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Re: Method Combination

   Date: 28-Jan-87 15:40:00
   From: Danny Bobrow <Bobrow.pa@xerox.com>
       Date: 27 Jan 87 17:39:46
       From: DUSSUD%Jenner%ti-csl.csnet@RELAY.CS.NET
       I agree with the fact than one can define ones own
       compute-effective-method. The issue has to do with modularity.
       Compute-effective-method has to find the list of all the method
       that can be called, find the method combination method, call it to
       come up with the code for the effective method.  We need to keep
       those operations as independent as possible.  If we supply the
       information as an argument to the method combinator, the user
       writing a method combination method does not have to worry about
       how the information was obtained.
   I agree that finding the list of all the methods that can be called,
   finding the way to combine methods, and coming up with the code for the
   combination ought to be kept separate.  The following describes my view
   of the meta-object protocol, and how these are kept separate.
   The meta-object protocol for building the code for generic functions
   consists of two parts.  The top level is
   (compute-discriminator-code generic-function)
   which has as its responsibility building the code that implements the
   effect of the described four step protocol for calling a method.  Its
   usual implementation caches all the possibly different effective methods
   for the generic-function, and it produces code to decide which of these
   effective methods to call for any set of arguments.  It is this code
   that is run when the generic-function is called.  
   The only information compute-discriminator-code can use must be
   contained in the generic-function object.  THERE IS NO OTHER PLACE TO

I don't have problem with this, the problem is how you access it. (See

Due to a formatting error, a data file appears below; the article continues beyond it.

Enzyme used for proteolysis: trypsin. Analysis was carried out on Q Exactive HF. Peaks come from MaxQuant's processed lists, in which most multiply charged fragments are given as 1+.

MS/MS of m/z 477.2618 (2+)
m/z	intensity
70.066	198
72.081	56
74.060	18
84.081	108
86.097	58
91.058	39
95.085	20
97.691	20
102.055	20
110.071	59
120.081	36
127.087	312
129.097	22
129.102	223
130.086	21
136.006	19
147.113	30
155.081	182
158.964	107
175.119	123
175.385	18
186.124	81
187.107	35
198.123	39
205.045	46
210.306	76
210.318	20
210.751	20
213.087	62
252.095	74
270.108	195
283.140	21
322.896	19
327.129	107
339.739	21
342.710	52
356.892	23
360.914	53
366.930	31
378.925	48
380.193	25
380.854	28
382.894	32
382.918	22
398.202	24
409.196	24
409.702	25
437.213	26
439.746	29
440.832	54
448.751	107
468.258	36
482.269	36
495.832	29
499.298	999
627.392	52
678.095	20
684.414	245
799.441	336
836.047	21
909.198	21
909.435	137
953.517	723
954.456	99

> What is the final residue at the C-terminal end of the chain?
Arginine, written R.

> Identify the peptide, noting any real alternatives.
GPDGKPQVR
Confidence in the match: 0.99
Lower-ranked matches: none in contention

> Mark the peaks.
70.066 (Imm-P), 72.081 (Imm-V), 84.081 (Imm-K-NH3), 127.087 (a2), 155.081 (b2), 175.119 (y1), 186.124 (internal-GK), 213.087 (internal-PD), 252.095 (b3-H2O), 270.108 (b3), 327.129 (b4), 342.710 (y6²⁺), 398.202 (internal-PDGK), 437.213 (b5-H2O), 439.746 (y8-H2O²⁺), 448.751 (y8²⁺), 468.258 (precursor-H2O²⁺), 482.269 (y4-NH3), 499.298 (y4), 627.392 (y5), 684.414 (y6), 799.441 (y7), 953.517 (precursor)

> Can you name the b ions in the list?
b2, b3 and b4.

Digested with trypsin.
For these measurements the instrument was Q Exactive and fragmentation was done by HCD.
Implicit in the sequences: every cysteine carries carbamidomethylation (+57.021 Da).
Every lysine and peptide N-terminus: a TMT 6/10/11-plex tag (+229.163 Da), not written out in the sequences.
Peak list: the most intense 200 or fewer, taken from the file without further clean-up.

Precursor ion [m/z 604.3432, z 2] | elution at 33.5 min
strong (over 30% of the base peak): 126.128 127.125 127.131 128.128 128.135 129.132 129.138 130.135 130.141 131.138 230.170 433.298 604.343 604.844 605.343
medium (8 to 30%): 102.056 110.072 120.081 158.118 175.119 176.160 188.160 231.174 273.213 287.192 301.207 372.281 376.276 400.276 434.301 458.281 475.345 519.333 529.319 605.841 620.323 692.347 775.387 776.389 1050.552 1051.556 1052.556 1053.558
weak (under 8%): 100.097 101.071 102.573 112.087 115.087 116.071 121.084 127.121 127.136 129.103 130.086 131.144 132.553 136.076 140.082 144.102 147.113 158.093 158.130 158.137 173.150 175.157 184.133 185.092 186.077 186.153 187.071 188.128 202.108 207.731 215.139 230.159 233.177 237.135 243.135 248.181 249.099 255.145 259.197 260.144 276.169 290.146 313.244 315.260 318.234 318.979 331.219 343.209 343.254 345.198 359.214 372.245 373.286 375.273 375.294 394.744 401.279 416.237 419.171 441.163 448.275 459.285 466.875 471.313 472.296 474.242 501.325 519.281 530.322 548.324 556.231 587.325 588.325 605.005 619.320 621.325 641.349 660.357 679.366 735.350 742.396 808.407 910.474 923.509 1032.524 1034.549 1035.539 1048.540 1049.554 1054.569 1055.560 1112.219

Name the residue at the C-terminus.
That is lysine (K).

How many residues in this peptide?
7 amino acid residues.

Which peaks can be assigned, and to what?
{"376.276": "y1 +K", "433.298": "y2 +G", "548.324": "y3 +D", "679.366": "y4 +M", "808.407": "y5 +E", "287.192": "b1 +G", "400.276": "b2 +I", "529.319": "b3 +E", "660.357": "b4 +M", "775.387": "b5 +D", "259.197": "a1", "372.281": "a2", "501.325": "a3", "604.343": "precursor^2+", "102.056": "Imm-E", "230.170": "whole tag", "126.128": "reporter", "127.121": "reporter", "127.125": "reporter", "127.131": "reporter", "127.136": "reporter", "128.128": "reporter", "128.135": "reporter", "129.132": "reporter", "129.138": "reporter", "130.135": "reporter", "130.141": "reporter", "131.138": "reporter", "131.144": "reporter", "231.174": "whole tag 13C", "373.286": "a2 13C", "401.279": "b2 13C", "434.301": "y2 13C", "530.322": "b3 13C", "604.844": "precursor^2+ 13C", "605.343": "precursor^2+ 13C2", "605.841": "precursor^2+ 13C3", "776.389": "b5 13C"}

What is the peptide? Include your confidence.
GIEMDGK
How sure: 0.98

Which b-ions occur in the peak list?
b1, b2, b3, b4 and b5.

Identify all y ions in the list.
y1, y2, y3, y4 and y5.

As a standard part of the protocol for compute-discriminator-code (which
   can be overwritten by a specialized method), compute-discriminator-code
   computes the set of applicable-methods for distinguishable sets of
   arguments, and for that set calls:
   (compute-effective-method generic-function combination-type
   The combination-type is taken from the generic-function to allow
   discrimination on an individual (the combination type) to select a
   specialized method.  Other paramaterized information could have been
   passed in as arguments, but since that information is not being used for
   discrimination, it might as well be left in the generic function.

Ah, this is interesting. The combination type is "taken" from the generic
function by compute-effective-method, which might need the sets of
arguments you talked about earlier. But then, if you don't pass somehow
(arguments, special variable .....) all the information relevant to this
combination type, then the user has to "take" it again from the
define-combined-method code. This is not the business of the method
combination method to know how to "take" it from the generic
function. If you wonder why we would have to use the set of arguments to
compute the method combination type, you can (re)read my mail about
method combination selection that David mentioned in his last message.

I don't have time to comment on the rest of the message today. I'll hold
off until you have something more concrete on the metaclass protocol
since this is what it is all about.